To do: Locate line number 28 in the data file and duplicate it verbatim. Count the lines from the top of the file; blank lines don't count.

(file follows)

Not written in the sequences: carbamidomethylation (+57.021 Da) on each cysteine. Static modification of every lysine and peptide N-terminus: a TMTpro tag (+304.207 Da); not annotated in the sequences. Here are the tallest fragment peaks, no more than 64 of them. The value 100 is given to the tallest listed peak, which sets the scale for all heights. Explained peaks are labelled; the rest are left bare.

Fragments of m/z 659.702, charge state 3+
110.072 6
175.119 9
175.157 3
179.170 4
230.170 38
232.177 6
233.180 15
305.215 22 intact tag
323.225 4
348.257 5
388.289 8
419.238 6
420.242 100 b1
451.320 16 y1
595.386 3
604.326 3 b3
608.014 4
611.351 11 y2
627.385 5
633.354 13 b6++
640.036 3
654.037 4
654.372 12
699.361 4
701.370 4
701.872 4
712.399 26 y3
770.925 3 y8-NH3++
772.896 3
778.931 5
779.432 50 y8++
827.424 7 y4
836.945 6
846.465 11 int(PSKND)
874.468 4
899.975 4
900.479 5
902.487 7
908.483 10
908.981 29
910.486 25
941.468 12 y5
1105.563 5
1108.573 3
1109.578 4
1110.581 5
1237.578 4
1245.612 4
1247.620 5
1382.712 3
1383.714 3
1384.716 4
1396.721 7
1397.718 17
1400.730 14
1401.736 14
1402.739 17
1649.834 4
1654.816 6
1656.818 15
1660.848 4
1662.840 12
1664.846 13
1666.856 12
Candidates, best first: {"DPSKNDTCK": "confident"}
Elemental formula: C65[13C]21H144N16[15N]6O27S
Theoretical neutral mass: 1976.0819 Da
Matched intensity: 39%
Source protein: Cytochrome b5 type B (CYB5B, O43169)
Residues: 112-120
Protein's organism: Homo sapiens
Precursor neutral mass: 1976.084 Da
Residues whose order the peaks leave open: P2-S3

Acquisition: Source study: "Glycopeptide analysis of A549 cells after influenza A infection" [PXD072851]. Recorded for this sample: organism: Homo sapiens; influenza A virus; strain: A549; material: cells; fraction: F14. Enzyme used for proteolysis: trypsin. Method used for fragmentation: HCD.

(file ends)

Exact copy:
701.872 4